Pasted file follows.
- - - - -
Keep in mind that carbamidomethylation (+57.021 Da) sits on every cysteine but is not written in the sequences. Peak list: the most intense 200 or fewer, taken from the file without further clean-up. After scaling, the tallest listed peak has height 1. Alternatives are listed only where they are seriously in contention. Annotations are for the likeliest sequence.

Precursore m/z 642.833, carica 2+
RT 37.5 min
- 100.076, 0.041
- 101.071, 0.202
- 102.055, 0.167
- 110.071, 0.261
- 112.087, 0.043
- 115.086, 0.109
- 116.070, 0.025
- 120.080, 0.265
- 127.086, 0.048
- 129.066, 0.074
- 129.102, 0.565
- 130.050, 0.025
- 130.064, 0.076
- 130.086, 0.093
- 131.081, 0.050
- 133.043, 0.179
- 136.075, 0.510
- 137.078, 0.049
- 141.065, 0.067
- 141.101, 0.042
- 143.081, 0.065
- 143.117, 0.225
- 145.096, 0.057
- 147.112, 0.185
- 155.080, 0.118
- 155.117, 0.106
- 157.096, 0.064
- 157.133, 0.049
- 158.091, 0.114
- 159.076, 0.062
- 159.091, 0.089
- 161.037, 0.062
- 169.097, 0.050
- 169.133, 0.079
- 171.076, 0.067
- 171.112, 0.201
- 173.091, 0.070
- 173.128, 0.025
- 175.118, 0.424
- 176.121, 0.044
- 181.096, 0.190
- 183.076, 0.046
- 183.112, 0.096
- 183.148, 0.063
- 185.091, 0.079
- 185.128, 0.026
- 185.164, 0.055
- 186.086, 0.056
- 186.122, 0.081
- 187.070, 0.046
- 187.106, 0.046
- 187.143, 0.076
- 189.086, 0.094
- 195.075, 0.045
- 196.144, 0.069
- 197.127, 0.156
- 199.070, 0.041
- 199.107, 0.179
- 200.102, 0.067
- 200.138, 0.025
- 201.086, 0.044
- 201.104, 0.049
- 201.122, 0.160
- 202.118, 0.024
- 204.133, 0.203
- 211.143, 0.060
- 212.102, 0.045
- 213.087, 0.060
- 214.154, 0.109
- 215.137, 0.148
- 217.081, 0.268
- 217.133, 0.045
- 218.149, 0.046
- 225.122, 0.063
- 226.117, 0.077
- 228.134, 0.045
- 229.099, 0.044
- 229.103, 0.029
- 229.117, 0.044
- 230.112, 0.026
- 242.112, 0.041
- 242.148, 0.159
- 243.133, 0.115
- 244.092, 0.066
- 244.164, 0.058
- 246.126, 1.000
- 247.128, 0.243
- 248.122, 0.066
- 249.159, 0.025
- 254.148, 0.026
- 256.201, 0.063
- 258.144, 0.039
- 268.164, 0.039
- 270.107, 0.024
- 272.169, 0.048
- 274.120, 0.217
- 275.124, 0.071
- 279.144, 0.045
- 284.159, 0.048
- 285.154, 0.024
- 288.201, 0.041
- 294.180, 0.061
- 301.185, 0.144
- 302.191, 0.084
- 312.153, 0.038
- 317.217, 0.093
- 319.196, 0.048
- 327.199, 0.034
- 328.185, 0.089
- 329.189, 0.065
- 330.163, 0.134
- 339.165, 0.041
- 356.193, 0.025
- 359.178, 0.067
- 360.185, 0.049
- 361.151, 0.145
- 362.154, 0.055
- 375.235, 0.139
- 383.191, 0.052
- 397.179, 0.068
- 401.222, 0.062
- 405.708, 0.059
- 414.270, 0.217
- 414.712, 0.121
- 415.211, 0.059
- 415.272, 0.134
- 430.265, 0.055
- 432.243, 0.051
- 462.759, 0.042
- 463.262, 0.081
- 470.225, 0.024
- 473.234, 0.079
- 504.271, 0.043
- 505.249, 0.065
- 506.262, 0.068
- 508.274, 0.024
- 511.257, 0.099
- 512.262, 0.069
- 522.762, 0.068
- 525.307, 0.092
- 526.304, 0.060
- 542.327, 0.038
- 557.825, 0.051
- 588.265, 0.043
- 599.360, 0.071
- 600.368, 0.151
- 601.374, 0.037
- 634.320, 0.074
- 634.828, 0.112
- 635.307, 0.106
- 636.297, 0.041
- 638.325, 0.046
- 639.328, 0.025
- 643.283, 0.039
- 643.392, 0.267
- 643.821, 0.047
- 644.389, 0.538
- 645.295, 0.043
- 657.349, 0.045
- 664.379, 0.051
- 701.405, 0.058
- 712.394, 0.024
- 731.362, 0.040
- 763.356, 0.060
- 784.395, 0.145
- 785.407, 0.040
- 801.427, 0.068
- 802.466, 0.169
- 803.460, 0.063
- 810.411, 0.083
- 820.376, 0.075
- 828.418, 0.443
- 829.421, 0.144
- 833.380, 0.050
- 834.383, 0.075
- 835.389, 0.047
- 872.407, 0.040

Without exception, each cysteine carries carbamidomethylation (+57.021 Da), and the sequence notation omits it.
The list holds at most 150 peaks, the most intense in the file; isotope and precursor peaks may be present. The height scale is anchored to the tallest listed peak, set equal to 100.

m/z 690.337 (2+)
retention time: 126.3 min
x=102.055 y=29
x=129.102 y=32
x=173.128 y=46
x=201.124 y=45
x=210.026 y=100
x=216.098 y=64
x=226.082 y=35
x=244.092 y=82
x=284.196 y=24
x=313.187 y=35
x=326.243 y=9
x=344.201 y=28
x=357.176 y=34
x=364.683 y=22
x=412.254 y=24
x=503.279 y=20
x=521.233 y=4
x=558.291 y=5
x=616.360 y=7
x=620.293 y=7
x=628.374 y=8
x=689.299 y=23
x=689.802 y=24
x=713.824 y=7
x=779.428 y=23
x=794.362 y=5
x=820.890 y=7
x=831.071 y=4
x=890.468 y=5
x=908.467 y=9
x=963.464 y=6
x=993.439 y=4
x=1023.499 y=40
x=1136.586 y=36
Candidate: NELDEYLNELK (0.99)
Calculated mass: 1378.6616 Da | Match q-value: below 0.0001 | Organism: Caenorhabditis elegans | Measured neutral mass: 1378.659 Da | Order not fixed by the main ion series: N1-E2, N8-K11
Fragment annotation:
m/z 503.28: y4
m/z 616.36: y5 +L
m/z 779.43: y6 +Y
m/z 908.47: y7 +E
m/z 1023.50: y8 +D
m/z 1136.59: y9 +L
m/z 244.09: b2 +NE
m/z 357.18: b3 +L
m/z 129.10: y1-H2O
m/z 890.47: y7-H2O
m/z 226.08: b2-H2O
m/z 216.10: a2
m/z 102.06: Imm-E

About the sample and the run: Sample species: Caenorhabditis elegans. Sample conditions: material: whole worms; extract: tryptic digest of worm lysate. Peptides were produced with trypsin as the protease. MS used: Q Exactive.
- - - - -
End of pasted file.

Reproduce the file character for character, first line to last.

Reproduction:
Keep in mind that carbamidomethylation (+57.021 Da) sits on every cysteine but is not written in the sequences. Peak list: the most intense 200 or fewer, taken from the file without further clean-up. After scaling, the tallest listed peak has height 1. Alternatives are listed only where they are seriously in contention. Annotations are for the likeliest sequence.

Precursore m/z 642.833, carica 2+
RT 37.5 min
- 100.076, 0.041
- 101.071, 0.202
- 102.055, 0.167
- 110.071, 0.261
- 112.087, 0.043
- 115.086, 0.109
- 116.070, 0.025
- 120.080, 0.265
- 127.086, 0.048
- 129.066, 0.074
- 129.102, 0.565
- 130.050, 0.025
- 130.064, 0.076
- 130.086, 0.093
- 131.081, 0.050
- 133.043, 0.179
- 136.075, 0.510
- 137.078, 0.049
- 141.065, 0.067
- 141.101, 0.042
- 143.081, 0.065
- 143.117, 0.225
- 145.096, 0.057
- 147.112, 0.185
- 155.080, 0.118
- 155.117, 0.106
- 157.096, 0.064
- 157.133, 0.049
- 158.091, 0.114
- 159.076, 0.062
- 159.091, 0.089
- 161.037, 0.062
- 169.097, 0.050
- 169.133, 0.079
- 171.076, 0.067
- 171.112, 0.201
- 173.091, 0.070
- 173.128, 0.025
- 175.118, 0.424
- 176.121, 0.044
- 181.096, 0.190
- 183.076, 0.046
- 183.112, 0.096
- 183.148, 0.063
- 185.091, 0.079
- 185.128, 0.026
- 185.164, 0.055
- 186.086, 0.056
- 186.122, 0.081
- 187.070, 0.046
- 187.106, 0.046
- 187.143, 0.076
- 189.086, 0.094
- 195.075, 0.045
- 196.144, 0.069
- 197.127, 0.156
- 199.070, 0.041
- 199.107, 0.179
- 200.102, 0.067
- 200.138, 0.025
- 201.086, 0.044
- 201.104, 0.049
- 201.122, 0.160
- 202.118, 0.024
- 204.133, 0.203
- 211.143, 0.060
- 212.102, 0.045
- 213.087, 0.060
- 214.154, 0.109
- 215.137, 0.148
- 217.081, 0.268
- 217.133, 0.045
- 218.149, 0.046
- 225.122, 0.063
- 226.117, 0.077
- 228.134, 0.045
- 229.099, 0.044
- 229.103, 0.029
- 229.117, 0.044
- 230.112, 0.026
- 242.112, 0.041
- 242.148, 0.159
- 243.133, 0.115
- 244.092, 0.066
- 244.164, 0.058
- 246.126, 1.000
- 247.128, 0.243
- 248.122, 0.066
- 249.159, 0.025
- 254.148, 0.026
- 256.201, 0.063
- 258.144, 0.039
- 268.164, 0.039
- 270.107, 0.024
- 272.169, 0.048
- 274.120, 0.217
- 275.124, 0.071
- 279.144, 0.045
- 284.159, 0.048
- 285.154, 0.024
- 288.201, 0.041
- 294.180, 0.061
- 301.185, 0.144
- 302.191, 0.084
- 312.153, 0.038
- 317.217, 0.093
- 319.196, 0.048
- 327.199, 0.034
- 328.185, 0.089
- 329.189, 0.065
- 330.163, 0.134
- 339.165, 0.041
- 356.193, 0.025
- 359.178, 0.067
- 360.185, 0.049
- 361.151, 0.145
- 362.154, 0.055
- 375.235, 0.139
- 383.191, 0.052
- 397.179, 0.068
- 401.222, 0.062
- 405.708, 0.059
- 414.270, 0.217
- 414.712, 0.121
- 415.211, 0.059
- 415.272, 0.134
- 430.265, 0.055
- 432.243, 0.051
- 462.759, 0.042
- 463.262, 0.081
- 470.225, 0.024
- 473.234, 0.079
- 504.271, 0.043
- 505.249, 0.065
- 506.262, 0.068
- 508.274, 0.024
- 511.257, 0.099
- 512.262, 0.069
- 522.762, 0.068
- 525.307, 0.092
- 526.304, 0.060
- 542.327, 0.038
- 557.825, 0.051
- 588.265, 0.043
- 599.360, 0.071
- 600.368, 0.151
- 601.374, 0.037
- 634.320, 0.074
- 634.828, 0.112
- 635.307, 0.106
- 636.297, 0.041
- 638.325, 0.046
- 639.328, 0.025
- 643.283, 0.039
- 643.392, 0.267
- 643.821, 0.047
- 644.389, 0.538
- 645.295, 0.043
- 657.349, 0.045
- 664.379, 0.051
- 701.405, 0.058
- 712.394, 0.024
- 731.362, 0.040
- 763.356, 0.060
- 784.395, 0.145
- 785.407, 0.040
- 801.427, 0.068
- 802.466, 0.169
- 803.460, 0.063
- 810.411, 0.083
- 820.376, 0.075
- 828.418, 0.443
- 829.421, 0.144
- 833.380, 0.050
- 834.383, 0.075
- 835.389, 0.047
- 872.407, 0.040

Without exception, each cysteine carries carbamidomethylation (+57.021 Da), and the sequence notation omits it.
The list holds at most 150 peaks, the most intense in the file; isotope and precursor peaks may be present. The height scale is anchored to the tallest listed peak, set equal to 100.

m/z 690.337 (2+)
retention time: 126.3 min
x=102.055 y=29
x=129.102 y=32
x=173.128 y=46
x=201.124 y=45
x=210.026 y=100
x=216.098 y=64
x=226.082 y=35
x=244.092 y=82
x=284.196 y=24
x=313.187 y=35
x=326.243 y=9
x=344.201 y=28
x=357.176 y=34
x=364.683 y=22
x=412.254 y=24
x=503.279 y=20
x=521.233 y=4
x=558.291 y=5
x=616.360 y=7
x=620.293 y=7
x=628.374 y=8
x=689.299 y=23
x=689.802 y=24
x=713.824 y=7
x=779.428 y=23
x=794.362 y=5
x=820.890 y=7
x=831.071 y=4
x=890.468 y=5
x=908.467 y=9
x=963.464 y=6
x=993.439 y=4
x=1023.499 y=40
x=1136.586 y=36
Candidate: NELDEYLNELK (0.99)
Calculated mass: 1378.6616 Da | Match q-value: below 0.0001 | Organism: Caenorhabditis elegans | Measured neutral mass: 1378.659 Da | Order not fixed by the main ion series: N1-E2, N8-K11
Fragment annotation:
m/z 503.28: y4
m/z 616.36: y5 +L
m/z 779.43: y6 +Y
m/z 908.47: y7 +E
m/z 1023.50: y8 +D
m/z 1136.59: y9 +L
m/z 244.09: b2 +NE
m/z 357.18: b3 +L
m/z 129.10: y1-H2O
m/z 890.47: y7-H2O
m/z 226.08: b2-H2O
m/z 216.10: a2
m/z 102.06: Imm-E

About the sample and the run: Sample species: Caenorhabditis elegans. Sample conditions: material: whole worms; extract: tryptic digest of worm lysate. Peptides were produced with trypsin as the protease. MS used: Q Exactive.